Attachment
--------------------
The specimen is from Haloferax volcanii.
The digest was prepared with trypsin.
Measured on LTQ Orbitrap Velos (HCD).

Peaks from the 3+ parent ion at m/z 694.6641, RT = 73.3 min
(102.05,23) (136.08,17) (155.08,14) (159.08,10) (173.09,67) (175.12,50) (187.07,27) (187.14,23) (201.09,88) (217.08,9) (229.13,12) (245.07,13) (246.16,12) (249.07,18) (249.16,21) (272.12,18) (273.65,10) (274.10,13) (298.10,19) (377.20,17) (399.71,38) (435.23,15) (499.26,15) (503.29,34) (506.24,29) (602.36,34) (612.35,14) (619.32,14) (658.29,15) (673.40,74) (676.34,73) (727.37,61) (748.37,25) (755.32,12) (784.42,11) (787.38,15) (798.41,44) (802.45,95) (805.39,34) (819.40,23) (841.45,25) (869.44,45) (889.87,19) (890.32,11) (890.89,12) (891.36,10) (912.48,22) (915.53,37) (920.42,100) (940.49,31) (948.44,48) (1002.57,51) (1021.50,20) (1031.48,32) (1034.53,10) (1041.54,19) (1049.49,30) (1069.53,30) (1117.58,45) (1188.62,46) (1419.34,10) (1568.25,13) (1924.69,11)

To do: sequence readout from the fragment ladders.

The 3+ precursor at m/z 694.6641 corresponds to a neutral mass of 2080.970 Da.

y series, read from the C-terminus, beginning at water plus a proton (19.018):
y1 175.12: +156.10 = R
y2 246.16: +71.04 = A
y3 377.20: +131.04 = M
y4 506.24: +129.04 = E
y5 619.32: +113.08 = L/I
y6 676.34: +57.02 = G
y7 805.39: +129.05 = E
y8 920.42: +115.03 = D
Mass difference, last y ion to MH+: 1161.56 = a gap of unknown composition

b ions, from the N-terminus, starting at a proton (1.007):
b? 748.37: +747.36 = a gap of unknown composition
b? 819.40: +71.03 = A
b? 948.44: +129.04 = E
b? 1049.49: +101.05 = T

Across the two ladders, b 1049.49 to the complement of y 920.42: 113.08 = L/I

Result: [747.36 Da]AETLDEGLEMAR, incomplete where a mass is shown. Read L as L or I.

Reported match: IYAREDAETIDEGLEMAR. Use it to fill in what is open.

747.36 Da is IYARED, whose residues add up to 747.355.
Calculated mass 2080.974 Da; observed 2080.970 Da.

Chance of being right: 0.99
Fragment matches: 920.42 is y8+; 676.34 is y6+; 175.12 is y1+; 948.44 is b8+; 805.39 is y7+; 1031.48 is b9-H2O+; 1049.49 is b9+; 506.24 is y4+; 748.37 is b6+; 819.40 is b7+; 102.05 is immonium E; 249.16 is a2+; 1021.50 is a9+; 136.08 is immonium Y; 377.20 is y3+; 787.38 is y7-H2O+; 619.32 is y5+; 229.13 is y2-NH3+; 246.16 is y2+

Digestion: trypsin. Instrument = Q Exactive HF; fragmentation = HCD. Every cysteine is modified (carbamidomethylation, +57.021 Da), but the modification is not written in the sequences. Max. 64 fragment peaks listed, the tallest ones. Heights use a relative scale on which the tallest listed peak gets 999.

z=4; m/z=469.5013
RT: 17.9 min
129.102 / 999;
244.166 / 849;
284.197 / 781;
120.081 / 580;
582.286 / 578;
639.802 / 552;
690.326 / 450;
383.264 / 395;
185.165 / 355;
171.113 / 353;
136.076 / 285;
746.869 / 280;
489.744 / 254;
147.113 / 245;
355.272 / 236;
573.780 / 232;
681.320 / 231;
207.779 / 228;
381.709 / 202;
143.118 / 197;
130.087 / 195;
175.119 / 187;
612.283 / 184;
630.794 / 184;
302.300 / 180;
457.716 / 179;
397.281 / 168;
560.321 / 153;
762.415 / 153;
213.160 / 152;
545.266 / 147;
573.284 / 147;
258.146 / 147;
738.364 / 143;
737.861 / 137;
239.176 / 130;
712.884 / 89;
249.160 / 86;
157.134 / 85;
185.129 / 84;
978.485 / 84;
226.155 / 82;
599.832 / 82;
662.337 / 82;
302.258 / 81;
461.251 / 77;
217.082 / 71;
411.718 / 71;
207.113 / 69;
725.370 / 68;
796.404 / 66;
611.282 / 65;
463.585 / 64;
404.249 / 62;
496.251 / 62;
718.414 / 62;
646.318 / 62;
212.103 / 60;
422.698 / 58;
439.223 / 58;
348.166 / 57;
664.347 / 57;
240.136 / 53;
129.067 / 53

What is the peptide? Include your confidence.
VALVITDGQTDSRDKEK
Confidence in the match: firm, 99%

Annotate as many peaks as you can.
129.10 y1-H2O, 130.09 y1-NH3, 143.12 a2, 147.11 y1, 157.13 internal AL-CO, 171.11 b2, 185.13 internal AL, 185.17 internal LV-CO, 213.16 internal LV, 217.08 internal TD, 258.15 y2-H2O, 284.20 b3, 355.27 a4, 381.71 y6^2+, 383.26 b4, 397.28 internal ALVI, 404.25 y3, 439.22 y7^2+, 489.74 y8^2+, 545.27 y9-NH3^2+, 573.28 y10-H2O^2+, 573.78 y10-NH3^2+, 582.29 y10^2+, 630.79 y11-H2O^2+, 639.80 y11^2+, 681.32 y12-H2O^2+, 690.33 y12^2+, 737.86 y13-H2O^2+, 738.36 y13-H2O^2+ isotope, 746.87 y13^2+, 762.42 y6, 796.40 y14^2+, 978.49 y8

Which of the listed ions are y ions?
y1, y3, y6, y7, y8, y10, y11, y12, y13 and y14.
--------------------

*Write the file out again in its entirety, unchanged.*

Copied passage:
The specimen is from Haloferax volcanii.
The digest was prepared with trypsin.
Measured on LTQ Orbitrap Velos (HCD).

Peaks from the 3+ parent ion at m/z 694.6641, RT = 73.3 min
(102.05,23) (136.08,17) (155.08,14) (159.08,10) (173.09,67) (175.12,50) (187.07,27) (187.14,23) (201.09,88) (217.08,9) (229.13,12) (245.07,13) (246.16,12) (249.07,18) (249.16,21) (272.12,18) (273.65,10) (274.10,13) (298.10,19) (377.20,17) (399.71,38) (435.23,15) (499.26,15) (503.29,34) (506.24,29) (602.36,34) (612.35,14) (619.32,14) (658.29,15) (673.40,74) (676.34,73) (727.37,61) (748.37,25) (755.32,12) (784.42,11) (787.38,15) (798.41,44) (802.45,95) (805.39,34) (819.40,23) (841.45,25) (869.44,45) (889.87,19) (890.32,11) (890.89,12) (891.36,10) (912.48,22) (915.53,37) (920.42,100) (940.49,31) (948.44,48) (1002.57,51) (1021.50,20) (1031.48,32) (1034.53,10) (1041.54,19) (1049.49,30) (1069.53,30) (1117.58,45) (1188.62,46) (1419.34,10) (1568.25,13) (1924.69,11)

To do: sequence readout from the fragment ladders.

The 3+ precursor at m/z 694.6641 corresponds to a neutral mass of 2080.970 Da.

y series, read from the C-terminus, beginning at water plus a proton (19.018):
y1 175.12: +156.10 = R
y2 246.16: +71.04 = A
y3 377.20: +131.04 = M
y4 506.24: +129.04 = E
y5 619.32: +113.08 = L/I
y6 676.34: +57.02 = G
y7 805.39: +129.05 = E
y8 920.42: +115.03 = D
Mass difference, last y ion to MH+: 1161.56 = a gap of unknown composition

b ions, from the N-terminus, starting at a proton (1.007):
b? 748.37: +747.36 = a gap of unknown composition
b? 819.40: +71.03 = A
b? 948.44: +129.04 = E
b? 1049.49: +101.05 = T

Across the two ladders, b 1049.49 to the complement of y 920.42: 113.08 = L/I

Result: [747.36 Da]AETLDEGLEMAR, incomplete where a mass is shown. Read L as L or I.

Reported match: IYAREDAETIDEGLEMAR. Use it to fill in what is open.

747.36 Da is IYARED, whose residues add up to 747.355.
Calculated mass 2080.974 Da; observed 2080.970 Da.

Chance of being right: 0.99
Fragment matches: 920.42 is y8+; 676.34 is y6+; 175.12 is y1+; 948.44 is b8+; 805.39 is y7+; 1031.48 is b9-H2O+; 1049.49 is b9+; 506.24 is y4+; 748.37 is b6+; 819.40 is b7+; 102.05 is immonium E; 249.16 is a2+; 1021.50 is a9+; 136.08 is immonium Y; 377.20 is y3+; 787.38 is y7-H2O+; 619.32 is y5+; 229.13 is y2-NH3+; 246.16 is y2+

Digestion: trypsin. Instrument = Q Exactive HF; fragmentation = HCD. Every cysteine is modified (carbamidomethylation, +57.021 Da), but the modification is not written in the sequences. Max. 64 fragment peaks listed, the tallest ones. Heights use a relative scale on which the tallest listed peak gets 999.

z=4; m/z=469.5013
RT: 17.9 min
129.102 / 999;
244.166 / 849;
284.197 / 781;
120.081 / 580;
582.286 / 578;
639.802 / 552;
690.326 / 450;
383.264 / 395;
185.165 / 355;
171.113 / 353;
136.076 / 285;
746.869 / 280;
489.744 / 254;
147.113 / 245;
355.272 / 236;
573.780 / 232;
681.320 / 231;
207.779 / 228;
381.709 / 202;
143.118 / 197;
130.087 / 195;
175.119 / 187;
612.283 / 184;
630.794 / 184;
302.300 / 180;
457.716 / 179;
397.281 / 168;
560.321 / 153;
762.415 / 153;
213.160 / 152;
545.266 / 147;
573.284 / 147;
258.146 / 147;
738.364 / 143;
737.861 / 137;
239.176 / 130;
712.884 / 89;
249.160 / 86;
157.134 / 85;
185.129 / 84;
978.485 / 84;
226.155 / 82;
599.832 / 82;
662.337 / 82;
302.258 / 81;
461.251 / 77;
217.082 / 71;
411.718 / 71;
207.113 / 69;
725.370 / 68;
796.404 / 66;
611.282 / 65;
463.585 / 64;
404.249 / 62;
496.251 / 62;
718.414 / 62;
646.318 / 62;
212.103 / 60;
422.698 / 58;
439.223 / 58;
348.166 / 57;
664.347 / 57;
240.136 / 53;
129.067 / 53

What is the peptide? Include your confidence.
VALVITDGQTDSRDKEK
Confidence in the match: firm, 99%

Annotate as many peaks as you can.
129.10 y1-H2O, 130.09 y1-NH3, 143.12 a2, 147.11 y1, 157.13 internal AL-CO, 171.11 b2, 185.13 internal AL, 185.17 internal LV-CO, 213.16 internal LV, 217.08 internal TD, 258.15 y2-H2O, 284.20 b3, 355.27 a4, 381.71 y6^2+, 383.26 b4, 397.28 internal ALVI, 404.25 y3, 439.22 y7^2+, 489.74 y8^2+, 545.27 y9-NH3^2+, 573.28 y10-H2O^2+, 573.78 y10-NH3^2+, 582.29 y10^2+, 630.79 y11-H2O^2+, 639.80 y11^2+, 681.32 y12-H2O^2+, 690.33 y12^2+, 737.86 y13-H2O^2+, 738.36 y13-H2O^2+ isotope, 746.87 y13^2+, 762.42 y6, 796.40 y14^2+, 978.49 y8

Which of the listed ions are y ions?
y1, y3, y6, y7, y8, y10, y11, y12, y13 and y14.